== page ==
As an example, Ryndak pointed out that international hotel conglomerate Accor SA split its hotels and prepaid services businesses during 2010 into two separately listed companies. "The hidden issue is that the company stated that it expected to become a PFIC," he said. "To prevent the sheltering of investments abroad, there is a rule that says that if a company is a PFIC, any excess distribution or any gain on the distribution is subject to an extremely onerous tax, allocated over the entire holding period it was a PFIC. Income may have to be restated for prior years of the holding period if it became a PFIC."



The administration budget proposals that put U.S.-based multinationals at a competitive disadvantage are less likely to be enacted now that there is a split in party control of the Senate and the House, said Grant Thornton's Calianno: "I doubt that there will be a lot of support in the House for these proposals."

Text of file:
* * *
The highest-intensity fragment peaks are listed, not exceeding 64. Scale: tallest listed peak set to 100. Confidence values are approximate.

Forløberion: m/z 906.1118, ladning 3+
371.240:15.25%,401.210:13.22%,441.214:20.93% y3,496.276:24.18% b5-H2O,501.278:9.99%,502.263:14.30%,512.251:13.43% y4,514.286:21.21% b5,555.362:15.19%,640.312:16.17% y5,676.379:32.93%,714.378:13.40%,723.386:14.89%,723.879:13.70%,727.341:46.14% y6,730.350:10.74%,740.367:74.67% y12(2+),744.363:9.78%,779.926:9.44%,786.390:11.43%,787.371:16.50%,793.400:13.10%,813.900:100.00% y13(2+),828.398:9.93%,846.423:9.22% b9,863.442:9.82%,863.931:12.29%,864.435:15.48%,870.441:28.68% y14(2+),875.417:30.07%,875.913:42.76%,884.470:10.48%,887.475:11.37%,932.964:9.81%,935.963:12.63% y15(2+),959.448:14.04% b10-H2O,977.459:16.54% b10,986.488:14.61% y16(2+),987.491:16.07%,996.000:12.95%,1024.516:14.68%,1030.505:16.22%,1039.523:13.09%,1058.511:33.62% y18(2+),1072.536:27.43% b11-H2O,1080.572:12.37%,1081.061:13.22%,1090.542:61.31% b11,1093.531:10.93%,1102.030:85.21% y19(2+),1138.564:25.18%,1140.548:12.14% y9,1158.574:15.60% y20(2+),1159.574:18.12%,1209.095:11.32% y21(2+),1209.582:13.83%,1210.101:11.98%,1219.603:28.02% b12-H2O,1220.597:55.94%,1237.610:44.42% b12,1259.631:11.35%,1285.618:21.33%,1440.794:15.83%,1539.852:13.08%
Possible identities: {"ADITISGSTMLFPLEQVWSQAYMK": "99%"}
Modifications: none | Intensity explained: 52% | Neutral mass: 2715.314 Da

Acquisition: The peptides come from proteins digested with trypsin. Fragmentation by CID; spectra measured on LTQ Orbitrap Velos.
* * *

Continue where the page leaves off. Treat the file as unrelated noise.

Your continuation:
Marc Gerson, former majority tax counsel to the House Ways & Means Committee and tax partner at Miller & Chevalier, agreed. "Although the budget doesn't include any big reform proposals, it does contain some significant changes to the international tax regime," he said. "However, given the change in control of the House, and the fact that offsets are not required for legislation, there is now an environment that makes it less likely that proposals contained in the budget will get serious traction."